Most Master’s in School Counseling programs update their curricula regularly to stay aligned with the latest research and guidance set forth by professional organizations in the field. Capella is now offering an MS in School Counseling program with 3 specializations:

  • Addiction Treatment and Recovery
  • Child and Adolescent Counseling
  • General School Counseling

Revised or new classes are also offered to fill the gap when areas are identified as deficient in national surveys. 

A few sample courses listed by Capella University include:3

  • Counseling for College and Career Readiness
  • Group Counseling and Psychotherapy
  • Introduction to School Counseling
  • School Counseling Program Development and Evaluation
  • Theories of Counseling with Children and Adolescents
  • Lifespan Development for the Counseling Professions
  • Research Methods for the Counseling Professions
  • Ethical and Legal Issues in Professional Counseling
  • Crisis Assessment and Intervention
  • Theories of the Counseling Profession

Marquette University lists course topics such as “human development, psychopathology, research, assessment, theories of counseling, ethical and legal issues as well as individual, group and other school counseling interventions.”13

Skills Learned in a Master’s in School Counseling Degree Program

For those who put in the effort and study hard, you’ll gain several invaluable and applicable skills to put to work in your career. These might include:

  • Leadership and management 
  • The ability to successfully collaborate with school leaders, faculty, staff, parents, and the wider community
  • Advocating for students’ needs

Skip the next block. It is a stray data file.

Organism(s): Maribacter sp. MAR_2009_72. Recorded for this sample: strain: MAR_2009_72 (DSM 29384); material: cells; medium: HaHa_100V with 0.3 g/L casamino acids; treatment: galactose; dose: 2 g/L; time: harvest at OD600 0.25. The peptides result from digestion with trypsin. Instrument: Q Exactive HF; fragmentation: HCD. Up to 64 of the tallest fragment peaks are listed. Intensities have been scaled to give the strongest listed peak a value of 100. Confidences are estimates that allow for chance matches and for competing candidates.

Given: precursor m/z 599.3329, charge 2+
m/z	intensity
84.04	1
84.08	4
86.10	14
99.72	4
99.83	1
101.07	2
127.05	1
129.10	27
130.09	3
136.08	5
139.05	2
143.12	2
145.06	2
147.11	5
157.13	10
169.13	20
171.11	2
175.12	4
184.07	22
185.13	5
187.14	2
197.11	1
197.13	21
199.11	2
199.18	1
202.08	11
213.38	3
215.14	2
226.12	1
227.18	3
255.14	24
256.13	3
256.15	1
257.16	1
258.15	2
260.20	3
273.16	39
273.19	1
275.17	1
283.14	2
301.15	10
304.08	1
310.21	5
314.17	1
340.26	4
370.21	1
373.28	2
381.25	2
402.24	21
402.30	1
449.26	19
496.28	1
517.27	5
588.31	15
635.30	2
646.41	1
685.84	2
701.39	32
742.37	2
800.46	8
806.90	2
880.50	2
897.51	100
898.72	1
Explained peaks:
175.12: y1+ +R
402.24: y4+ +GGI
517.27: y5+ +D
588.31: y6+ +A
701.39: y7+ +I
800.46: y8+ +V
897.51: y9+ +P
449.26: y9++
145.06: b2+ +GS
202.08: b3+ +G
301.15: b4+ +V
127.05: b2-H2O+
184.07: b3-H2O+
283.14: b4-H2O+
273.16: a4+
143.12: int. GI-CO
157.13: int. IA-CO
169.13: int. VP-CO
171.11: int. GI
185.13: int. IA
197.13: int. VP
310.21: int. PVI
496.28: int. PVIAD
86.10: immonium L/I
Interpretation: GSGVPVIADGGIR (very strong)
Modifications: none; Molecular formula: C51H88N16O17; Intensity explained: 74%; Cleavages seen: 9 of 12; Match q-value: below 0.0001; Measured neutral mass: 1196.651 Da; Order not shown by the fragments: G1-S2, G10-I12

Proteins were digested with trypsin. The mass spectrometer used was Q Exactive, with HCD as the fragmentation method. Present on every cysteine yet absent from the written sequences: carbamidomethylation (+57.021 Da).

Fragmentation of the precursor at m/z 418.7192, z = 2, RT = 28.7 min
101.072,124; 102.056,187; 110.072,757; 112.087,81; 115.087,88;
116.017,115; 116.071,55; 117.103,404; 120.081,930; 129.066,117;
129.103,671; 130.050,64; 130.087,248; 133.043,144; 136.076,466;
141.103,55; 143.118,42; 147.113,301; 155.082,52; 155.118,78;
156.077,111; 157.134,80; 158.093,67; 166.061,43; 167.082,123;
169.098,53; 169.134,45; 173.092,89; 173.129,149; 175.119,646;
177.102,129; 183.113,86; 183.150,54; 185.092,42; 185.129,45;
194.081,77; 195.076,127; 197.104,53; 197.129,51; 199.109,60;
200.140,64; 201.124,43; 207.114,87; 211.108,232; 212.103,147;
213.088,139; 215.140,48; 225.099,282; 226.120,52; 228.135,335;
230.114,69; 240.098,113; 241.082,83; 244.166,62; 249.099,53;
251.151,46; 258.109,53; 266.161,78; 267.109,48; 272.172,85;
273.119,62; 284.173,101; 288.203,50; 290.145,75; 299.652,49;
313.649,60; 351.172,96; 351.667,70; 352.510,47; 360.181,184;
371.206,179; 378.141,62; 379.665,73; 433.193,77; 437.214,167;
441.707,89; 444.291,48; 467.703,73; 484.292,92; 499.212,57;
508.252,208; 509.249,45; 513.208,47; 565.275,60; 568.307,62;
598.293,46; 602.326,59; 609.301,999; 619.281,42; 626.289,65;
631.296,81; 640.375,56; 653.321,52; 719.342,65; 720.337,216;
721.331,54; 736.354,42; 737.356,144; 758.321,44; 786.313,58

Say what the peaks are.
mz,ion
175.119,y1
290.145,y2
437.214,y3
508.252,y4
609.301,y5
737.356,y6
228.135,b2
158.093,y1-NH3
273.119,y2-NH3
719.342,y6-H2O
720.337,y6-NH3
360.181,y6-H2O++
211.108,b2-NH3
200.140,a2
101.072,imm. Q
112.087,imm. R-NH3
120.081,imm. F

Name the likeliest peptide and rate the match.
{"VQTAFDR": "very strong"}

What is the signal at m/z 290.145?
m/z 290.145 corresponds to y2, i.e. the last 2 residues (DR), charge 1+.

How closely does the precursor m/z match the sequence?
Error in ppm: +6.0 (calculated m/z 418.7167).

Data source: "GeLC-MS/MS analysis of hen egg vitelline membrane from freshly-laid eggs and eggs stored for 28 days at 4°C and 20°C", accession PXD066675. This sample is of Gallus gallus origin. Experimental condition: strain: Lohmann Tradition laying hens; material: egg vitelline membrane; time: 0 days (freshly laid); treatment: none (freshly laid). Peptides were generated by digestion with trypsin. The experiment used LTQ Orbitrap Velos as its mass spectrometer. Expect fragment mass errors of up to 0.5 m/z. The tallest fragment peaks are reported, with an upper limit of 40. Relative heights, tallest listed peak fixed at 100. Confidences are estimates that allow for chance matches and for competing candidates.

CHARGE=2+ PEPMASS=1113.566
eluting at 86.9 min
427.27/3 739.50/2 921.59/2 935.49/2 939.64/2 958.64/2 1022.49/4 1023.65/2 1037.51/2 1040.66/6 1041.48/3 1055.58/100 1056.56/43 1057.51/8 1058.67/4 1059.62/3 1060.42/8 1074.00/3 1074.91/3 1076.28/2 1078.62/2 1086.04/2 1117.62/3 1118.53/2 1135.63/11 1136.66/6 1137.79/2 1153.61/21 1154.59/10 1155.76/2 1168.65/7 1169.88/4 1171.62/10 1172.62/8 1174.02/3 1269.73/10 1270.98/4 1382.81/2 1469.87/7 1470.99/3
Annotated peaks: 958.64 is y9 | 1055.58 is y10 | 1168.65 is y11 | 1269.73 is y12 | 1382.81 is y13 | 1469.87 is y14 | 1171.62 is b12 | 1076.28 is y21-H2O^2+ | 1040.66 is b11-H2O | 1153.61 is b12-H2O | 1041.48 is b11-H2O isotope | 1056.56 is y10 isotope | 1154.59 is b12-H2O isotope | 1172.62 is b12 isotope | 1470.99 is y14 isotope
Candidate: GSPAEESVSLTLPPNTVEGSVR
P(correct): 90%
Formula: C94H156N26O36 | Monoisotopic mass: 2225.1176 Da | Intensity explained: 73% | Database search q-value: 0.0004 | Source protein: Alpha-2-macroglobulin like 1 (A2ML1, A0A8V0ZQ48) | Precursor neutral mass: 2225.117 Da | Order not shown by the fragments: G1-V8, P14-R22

• Working with students to overcome achievement gaps and achieve maximum success through individualized planning
  • Encouraging positive relationships and healthy social and emotional development
  • Offering sound advice on negative behavioral issues or substance abuse
  • Providing responsive counseling to students suffering from trauma, crisis, or grief 
  • Resilience training and suicide awareness and prevention
  • Ways to impart character education
  • The ability to effectively assess and explain viable college and career choices 
  • Helping students prepare for college applications or workforce entry
  • Collect and analyze data to help create or improve programs

School counselors put their knowledge and skills to use to change student lives and improve communities. They also use them to jumpstart their careers, which is a good thing! 

Counselors often complete a doctoral degree or additional certifications to advance to new roles with increased responsibilities. In such positions, they can make broader, more sweeping changes at higher levels. 

How Long Does it Take to Get a Master’s Degree in School Counseling?

On average, it takes 2 to 2 1/2 years to complete a Master’s Degree in School Counseling. Of course, many variables can impact the timeline. 

The most significant variable is whether a student attends full-time or part-time. Going part-time can double your estimated completion time, turning two years into four. In fact, if you’re only able to take one class per term, it might take up to five or more. But don’t let that discourage you. Slow and steady wins the race!

Programs are all slightly different, and a few schools offer accelerated learning options to help you finish faster, such as Southeastern Oklahoma State University’s program which can be done in 12 months plus practicum.17 

Online school counseling programs are especially keen on ensuring students can complete requirements in as little time as possible, however, most still require at least 24 months. 

Many online students are super busy with other obligations such as work or family, but they work around those to pursue their advanced degrees. Online programs expedite the process by delivering lessons at your fingertips and eliminating the need to commute. Not having to radically alter your schedule allows you to take more courses per term! 

Another factor that impacts the length of time it takes to graduate is previous education. Many students hold transferable grad credits, which, if accepted, can cut the timeline down by up to a few months. Check with the school and program if you have credits that could potentially be transferred. 

Note: Transfer credits usually need to be relatively current to qualify, and there’s a cap to how many can be transferred. There’s no guarantee a program will accept transfer credits, so if you have a lot of them, shop around for programs that’ll take as many as possible.